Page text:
Asia’s total number of luxury consumers is expected to reach 1 billion over the next decade. This enormous market potential is already drawing the attention of major brands. But new data from Agility Research & Strategy shows that those vying for success within the Asia-Pacific region much take consumer nuances into account.
“One of the most common misconceptions about affluent Asian consumers is that they are all the same,” Amrita Banta, managing director at Agility, said in an interview with Luxury Daily. “From our research, we have found that the perception of luxury among consumers in the various markets is different. In China, the respondents interviewed defined luxury as quality. Owning a luxury item is seen as a status symbol. In Hong Kong, although quality is important, luxury is equated to expensive items that are designer made and exclusive.”
Agility Research & Strategy recently conducted “Affluent Insights” research, which examined luxury spending trends within the top 25 percent of high-income Asian consumers. (For China, “high-income” refers to households that make $29,000 or more annually.) They singled out “Generation AAA” as the future of luxury consumption in Asia. These consumers, which range in age from 18 to 34, are named for “their aspiration for brands that demonstrate who they are, ambitiousness and affluence.”
“Luxury brands can reach out to AAA consumers by first understanding their demographics and psychographics,” Ms. Banta said. “Who are they? Where do they spend? What are their hobbies? How do they perceive luxury? What are the things that are most important to them?”
AAAs are Internet savvy; 47 percent purchase products online, and two-thirds research luxury items on the Web before purchasing them. But when it comes to marketing, offline advertisements are often more effective. AAAs in Singapore, Indonesia, and China are most receptive to fashion advertisements in shopping malls, while consumers in Taiwan look to television and those in Hong Kong to print magazines. Jewelry ads are most effective on websites or in magazines, while television is the primary outlet for cosmetics.
Despite varying consumer preferences across countries, AAAs share several commonalities. They spend “almost equally across categories,” and have the financial freedom to purchase mid- to premium-level goods. Sixty-one percent consider social responsibility when choosing brands to purchase, and 69 percent say they would like to have an exclusive experience with a brand before buying one of its products. Brand recognition is a priority for only 55 percent of AAAs.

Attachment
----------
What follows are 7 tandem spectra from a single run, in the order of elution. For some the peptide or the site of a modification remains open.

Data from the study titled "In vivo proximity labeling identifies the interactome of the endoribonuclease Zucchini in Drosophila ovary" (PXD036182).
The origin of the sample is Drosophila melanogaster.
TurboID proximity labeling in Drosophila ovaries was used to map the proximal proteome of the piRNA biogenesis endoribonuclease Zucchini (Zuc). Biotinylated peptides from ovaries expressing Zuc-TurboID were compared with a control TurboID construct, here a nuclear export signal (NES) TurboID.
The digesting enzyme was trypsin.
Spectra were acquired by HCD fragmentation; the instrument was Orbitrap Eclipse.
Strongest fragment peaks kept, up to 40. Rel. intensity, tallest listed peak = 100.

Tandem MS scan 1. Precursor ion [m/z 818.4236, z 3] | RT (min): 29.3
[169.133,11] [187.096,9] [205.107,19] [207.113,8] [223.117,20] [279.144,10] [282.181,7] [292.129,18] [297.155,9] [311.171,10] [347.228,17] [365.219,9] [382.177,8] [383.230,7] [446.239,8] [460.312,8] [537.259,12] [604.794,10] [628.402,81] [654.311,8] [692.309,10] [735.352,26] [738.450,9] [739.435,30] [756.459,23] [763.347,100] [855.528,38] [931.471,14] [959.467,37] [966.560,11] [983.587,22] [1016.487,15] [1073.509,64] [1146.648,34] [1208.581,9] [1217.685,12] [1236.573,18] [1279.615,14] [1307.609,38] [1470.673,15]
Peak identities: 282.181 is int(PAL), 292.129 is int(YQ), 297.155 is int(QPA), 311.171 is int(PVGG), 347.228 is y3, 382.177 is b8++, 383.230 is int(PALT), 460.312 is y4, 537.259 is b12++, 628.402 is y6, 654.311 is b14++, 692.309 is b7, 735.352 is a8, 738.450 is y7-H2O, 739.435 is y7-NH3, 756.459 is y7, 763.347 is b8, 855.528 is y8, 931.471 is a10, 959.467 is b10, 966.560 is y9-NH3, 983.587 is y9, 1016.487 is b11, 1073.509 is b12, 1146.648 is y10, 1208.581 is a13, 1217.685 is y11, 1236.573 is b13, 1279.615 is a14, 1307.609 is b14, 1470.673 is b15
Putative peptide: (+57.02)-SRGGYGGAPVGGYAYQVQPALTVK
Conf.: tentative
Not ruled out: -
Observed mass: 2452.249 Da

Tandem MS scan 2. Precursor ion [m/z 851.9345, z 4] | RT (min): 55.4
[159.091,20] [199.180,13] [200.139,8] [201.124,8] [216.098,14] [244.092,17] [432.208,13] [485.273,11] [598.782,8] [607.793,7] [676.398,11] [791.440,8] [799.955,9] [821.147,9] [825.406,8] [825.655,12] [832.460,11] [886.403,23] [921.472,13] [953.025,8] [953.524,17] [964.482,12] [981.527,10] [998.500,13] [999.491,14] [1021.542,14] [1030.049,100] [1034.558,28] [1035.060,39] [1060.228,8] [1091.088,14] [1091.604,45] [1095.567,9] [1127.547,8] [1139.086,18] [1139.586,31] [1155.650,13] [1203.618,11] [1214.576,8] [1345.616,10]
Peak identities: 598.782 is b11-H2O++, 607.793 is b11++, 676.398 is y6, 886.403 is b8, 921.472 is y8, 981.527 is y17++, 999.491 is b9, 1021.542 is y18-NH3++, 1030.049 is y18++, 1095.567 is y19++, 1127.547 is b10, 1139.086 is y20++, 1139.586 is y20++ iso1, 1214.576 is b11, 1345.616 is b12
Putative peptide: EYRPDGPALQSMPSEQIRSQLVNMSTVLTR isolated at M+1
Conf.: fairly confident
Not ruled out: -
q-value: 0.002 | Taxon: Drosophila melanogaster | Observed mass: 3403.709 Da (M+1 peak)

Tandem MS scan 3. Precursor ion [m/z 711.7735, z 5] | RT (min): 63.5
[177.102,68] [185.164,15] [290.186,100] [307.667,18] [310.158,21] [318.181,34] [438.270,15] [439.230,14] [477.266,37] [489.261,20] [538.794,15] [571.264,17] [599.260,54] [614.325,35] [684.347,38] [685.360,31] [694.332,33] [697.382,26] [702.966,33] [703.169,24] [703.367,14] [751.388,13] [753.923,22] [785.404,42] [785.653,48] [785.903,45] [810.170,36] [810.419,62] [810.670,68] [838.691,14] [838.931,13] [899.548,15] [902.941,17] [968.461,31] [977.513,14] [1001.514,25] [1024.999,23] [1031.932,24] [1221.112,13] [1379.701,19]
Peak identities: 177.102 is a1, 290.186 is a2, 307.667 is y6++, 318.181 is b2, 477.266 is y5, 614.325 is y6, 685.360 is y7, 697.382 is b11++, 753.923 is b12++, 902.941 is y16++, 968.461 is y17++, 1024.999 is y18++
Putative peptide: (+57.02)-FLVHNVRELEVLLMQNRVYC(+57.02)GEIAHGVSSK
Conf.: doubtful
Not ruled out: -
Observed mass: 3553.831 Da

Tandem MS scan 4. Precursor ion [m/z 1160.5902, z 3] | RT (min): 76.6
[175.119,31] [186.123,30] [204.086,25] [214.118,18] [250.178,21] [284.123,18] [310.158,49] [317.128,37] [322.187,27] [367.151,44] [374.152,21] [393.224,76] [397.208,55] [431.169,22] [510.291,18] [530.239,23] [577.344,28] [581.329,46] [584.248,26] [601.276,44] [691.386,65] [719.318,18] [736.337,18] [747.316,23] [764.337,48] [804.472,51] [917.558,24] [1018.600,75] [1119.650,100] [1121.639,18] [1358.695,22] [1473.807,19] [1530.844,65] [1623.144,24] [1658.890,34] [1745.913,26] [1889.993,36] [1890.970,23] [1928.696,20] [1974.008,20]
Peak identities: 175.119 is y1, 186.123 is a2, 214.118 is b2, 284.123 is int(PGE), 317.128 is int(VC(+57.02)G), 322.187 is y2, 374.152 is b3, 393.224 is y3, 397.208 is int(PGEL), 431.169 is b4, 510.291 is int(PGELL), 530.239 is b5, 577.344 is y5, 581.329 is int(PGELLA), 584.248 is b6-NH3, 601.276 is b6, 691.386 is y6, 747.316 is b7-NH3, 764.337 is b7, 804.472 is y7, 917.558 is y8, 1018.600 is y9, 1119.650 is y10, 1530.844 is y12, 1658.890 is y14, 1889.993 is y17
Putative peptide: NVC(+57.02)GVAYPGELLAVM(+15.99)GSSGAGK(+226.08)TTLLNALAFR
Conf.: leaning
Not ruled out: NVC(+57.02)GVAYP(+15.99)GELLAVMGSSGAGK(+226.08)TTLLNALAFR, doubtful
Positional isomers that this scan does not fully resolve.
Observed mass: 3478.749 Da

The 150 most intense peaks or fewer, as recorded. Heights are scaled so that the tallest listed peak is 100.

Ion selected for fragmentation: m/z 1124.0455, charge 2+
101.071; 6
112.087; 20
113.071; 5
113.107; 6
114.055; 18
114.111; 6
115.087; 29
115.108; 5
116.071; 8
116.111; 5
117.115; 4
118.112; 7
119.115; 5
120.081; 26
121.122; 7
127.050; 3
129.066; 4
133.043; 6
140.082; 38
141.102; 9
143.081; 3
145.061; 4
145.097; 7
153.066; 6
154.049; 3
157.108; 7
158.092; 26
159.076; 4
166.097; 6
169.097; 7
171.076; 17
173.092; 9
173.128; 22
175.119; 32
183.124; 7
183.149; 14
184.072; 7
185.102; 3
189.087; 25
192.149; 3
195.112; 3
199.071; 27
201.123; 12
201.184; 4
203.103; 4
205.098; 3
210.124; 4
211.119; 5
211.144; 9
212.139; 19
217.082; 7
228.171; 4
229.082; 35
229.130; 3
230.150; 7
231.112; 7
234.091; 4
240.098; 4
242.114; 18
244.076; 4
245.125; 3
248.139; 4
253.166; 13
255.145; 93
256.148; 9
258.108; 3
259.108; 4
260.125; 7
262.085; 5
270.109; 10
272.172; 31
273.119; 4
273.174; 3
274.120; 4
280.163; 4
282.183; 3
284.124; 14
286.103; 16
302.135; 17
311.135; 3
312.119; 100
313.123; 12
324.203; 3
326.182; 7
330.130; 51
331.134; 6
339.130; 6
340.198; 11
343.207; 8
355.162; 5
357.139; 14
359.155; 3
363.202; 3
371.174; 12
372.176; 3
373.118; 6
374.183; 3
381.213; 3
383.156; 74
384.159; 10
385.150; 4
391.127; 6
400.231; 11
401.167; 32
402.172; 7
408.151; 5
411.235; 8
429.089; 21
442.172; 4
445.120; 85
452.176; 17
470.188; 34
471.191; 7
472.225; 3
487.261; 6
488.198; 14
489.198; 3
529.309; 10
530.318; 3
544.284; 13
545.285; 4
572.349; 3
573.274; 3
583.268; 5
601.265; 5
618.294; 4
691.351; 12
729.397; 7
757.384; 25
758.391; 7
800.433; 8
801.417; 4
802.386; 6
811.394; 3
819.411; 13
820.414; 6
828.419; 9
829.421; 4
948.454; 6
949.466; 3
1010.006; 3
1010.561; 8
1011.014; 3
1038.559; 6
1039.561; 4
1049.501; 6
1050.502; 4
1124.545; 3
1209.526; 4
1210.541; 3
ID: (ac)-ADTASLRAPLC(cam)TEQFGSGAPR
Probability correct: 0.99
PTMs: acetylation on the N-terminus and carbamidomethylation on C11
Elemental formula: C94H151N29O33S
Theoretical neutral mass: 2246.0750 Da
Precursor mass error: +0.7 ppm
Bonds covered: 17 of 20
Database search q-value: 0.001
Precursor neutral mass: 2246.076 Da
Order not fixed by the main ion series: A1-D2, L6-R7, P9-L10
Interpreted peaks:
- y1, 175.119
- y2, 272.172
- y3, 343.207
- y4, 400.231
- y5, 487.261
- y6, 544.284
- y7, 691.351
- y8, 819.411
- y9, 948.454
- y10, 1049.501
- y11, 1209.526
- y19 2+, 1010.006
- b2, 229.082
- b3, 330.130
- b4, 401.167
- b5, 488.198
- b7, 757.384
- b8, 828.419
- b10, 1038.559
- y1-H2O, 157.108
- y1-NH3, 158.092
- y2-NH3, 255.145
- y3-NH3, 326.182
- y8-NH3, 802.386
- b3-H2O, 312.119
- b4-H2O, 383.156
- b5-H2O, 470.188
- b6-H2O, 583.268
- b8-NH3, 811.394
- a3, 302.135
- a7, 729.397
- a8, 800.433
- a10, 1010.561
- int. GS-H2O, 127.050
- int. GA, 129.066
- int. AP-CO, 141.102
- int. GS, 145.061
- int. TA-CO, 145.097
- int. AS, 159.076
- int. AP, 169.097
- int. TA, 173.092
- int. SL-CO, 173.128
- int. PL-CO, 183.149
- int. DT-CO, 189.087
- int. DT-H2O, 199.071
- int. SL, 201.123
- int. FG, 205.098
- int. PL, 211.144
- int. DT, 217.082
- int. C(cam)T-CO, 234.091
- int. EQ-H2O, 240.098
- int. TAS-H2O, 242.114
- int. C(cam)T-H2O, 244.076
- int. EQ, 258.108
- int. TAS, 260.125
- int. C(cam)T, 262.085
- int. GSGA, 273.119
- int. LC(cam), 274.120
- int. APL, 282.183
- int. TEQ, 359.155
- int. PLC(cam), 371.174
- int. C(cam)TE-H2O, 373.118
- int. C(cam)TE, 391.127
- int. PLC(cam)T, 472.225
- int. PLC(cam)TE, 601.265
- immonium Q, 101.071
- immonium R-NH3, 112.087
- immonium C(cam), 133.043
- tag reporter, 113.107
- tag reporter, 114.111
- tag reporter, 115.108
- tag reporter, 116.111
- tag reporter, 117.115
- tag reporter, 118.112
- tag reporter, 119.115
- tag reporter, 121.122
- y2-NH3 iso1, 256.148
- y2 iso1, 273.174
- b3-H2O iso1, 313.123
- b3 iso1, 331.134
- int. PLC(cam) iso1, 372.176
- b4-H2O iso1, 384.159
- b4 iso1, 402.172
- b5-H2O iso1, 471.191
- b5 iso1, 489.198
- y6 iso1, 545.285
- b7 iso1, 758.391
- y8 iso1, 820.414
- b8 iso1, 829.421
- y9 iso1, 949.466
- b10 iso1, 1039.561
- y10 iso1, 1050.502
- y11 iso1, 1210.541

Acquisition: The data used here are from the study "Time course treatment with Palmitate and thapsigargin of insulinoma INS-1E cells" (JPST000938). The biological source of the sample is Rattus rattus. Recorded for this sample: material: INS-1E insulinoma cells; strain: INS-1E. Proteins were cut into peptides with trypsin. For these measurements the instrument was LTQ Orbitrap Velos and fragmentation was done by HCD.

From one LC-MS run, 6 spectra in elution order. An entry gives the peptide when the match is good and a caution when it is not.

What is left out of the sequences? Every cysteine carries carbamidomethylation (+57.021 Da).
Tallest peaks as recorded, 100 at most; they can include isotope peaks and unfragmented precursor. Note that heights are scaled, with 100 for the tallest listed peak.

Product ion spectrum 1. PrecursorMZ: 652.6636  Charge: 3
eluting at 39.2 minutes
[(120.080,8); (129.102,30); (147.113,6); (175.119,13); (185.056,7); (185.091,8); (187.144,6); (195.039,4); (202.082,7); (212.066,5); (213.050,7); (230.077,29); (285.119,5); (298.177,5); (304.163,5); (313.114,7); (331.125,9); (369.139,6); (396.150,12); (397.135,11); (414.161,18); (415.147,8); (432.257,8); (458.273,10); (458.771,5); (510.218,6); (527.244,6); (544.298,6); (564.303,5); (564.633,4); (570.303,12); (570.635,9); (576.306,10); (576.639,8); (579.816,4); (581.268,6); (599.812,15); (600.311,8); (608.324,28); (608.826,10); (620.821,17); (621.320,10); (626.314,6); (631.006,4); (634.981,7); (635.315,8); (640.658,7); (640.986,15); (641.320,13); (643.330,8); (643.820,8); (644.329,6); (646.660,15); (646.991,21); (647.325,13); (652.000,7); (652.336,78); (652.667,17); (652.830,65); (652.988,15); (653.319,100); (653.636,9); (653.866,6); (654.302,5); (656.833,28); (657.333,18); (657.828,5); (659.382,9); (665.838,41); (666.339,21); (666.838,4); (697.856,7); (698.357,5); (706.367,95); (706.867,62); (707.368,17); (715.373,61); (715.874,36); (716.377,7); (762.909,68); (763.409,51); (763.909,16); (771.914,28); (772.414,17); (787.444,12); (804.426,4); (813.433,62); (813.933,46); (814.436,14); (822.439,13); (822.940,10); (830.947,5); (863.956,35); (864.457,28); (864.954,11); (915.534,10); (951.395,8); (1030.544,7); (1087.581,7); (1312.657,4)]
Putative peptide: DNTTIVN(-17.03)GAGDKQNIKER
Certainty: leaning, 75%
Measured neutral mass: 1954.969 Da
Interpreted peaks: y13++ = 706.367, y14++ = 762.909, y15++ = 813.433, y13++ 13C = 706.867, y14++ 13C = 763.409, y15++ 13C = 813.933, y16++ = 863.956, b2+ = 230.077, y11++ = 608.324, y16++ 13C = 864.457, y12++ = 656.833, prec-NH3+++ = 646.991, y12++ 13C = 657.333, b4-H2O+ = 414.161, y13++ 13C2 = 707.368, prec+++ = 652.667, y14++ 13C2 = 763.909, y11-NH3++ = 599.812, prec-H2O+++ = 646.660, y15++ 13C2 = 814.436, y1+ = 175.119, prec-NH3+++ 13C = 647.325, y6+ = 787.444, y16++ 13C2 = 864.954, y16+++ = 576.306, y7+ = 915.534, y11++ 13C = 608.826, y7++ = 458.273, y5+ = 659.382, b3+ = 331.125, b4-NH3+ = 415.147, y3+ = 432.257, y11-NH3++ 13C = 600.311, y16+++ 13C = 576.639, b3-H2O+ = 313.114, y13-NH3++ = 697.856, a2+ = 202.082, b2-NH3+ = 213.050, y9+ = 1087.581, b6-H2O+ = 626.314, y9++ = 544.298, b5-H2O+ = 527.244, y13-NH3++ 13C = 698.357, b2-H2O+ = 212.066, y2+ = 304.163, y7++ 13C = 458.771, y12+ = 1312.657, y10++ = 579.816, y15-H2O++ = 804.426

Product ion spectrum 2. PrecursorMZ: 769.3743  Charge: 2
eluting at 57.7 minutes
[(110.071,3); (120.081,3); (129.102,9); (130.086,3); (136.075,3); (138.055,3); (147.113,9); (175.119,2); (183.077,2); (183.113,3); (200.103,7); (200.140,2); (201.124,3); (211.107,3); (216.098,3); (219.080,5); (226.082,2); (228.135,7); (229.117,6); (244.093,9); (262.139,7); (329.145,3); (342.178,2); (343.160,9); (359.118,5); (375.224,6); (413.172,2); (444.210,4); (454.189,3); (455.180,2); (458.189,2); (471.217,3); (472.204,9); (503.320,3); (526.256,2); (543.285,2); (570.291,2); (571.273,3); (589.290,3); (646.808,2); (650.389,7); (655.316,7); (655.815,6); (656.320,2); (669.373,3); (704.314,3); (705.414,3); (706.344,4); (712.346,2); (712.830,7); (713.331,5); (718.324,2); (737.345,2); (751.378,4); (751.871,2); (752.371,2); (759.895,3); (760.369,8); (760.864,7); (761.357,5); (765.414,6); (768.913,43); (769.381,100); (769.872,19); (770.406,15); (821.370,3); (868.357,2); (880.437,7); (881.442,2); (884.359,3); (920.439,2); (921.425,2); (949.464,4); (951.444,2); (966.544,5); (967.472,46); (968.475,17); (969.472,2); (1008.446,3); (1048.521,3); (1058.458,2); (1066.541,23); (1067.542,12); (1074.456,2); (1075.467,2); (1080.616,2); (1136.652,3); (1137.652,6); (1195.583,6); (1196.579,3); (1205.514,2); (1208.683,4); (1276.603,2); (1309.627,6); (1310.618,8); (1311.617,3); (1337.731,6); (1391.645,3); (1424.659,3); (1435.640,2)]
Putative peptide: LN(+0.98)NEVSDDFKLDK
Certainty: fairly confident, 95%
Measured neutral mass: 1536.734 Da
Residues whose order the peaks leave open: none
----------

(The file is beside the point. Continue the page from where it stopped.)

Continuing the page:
Travel is also key for this generation. Consumers surveyed in China, Taiwan, Indonesia, and Singapore listed Hong Kong in their top three travel destinations. Seoul and Tokyo are also popular. Fifty-seven percent of AAAs reported that they do most of their spending while traveling, citing lower prices, duty-free purchasing, and wider selections of products. This means that going forward, brands should also think about how to market products to Chinese tourists in Japan and Korea.
AAAs in Singapore, Indonesia, Hong Kong, and mainland China prefer to shop in their free time. In Taiwan, cooking is the dominant hobby.
Agility also identified four different categories of affluent consumers, based on shopping preferences and behavior:
The Luxury Bargain Hunter. This consumer tends to spend more money on electronics than the other consumer categories, but has the least buying power of the four. Luxury consumers in Singapore are most likely to fall into this category; 34 percent of those surveyed identified as Luxury Bargain Hunters.
The Virtual Shopper. This buyer prefers to purchase his or her luxury products through e-commerce channels, and likes browsing and “prioritizing unique finds.”
The Indulgent Traveler. A mostly male category, this consumer “splurges at airports” and prefers to purchase jewelry, watches, and other hard luxury goods. Indulgent Travelers tend to view luxury products as symbols of social status, and seek out brands that are easily recognizable as signs of affluence. Within the Asia-Pacific region, Hong Kong has the highest number of this kind of consumer.
The Exclusivity Seeker. This consumer is defined by spending across a wide range of categories and a high disposable income. Exclusivity Seekers value luxury for its “heightened quality” and are most abundant in mainland China.
Banta also stresses the growing importance of social media to the Chinese consumer. “The social media engagement among luxury consumers will also play a huge role as these ‘masstige’ brands evolve,” she said. “Social media and digital marketing have no doubt resulted in greater price transparency, choice and availability, however exclusivity and customization will still be desired from discerning consumers.”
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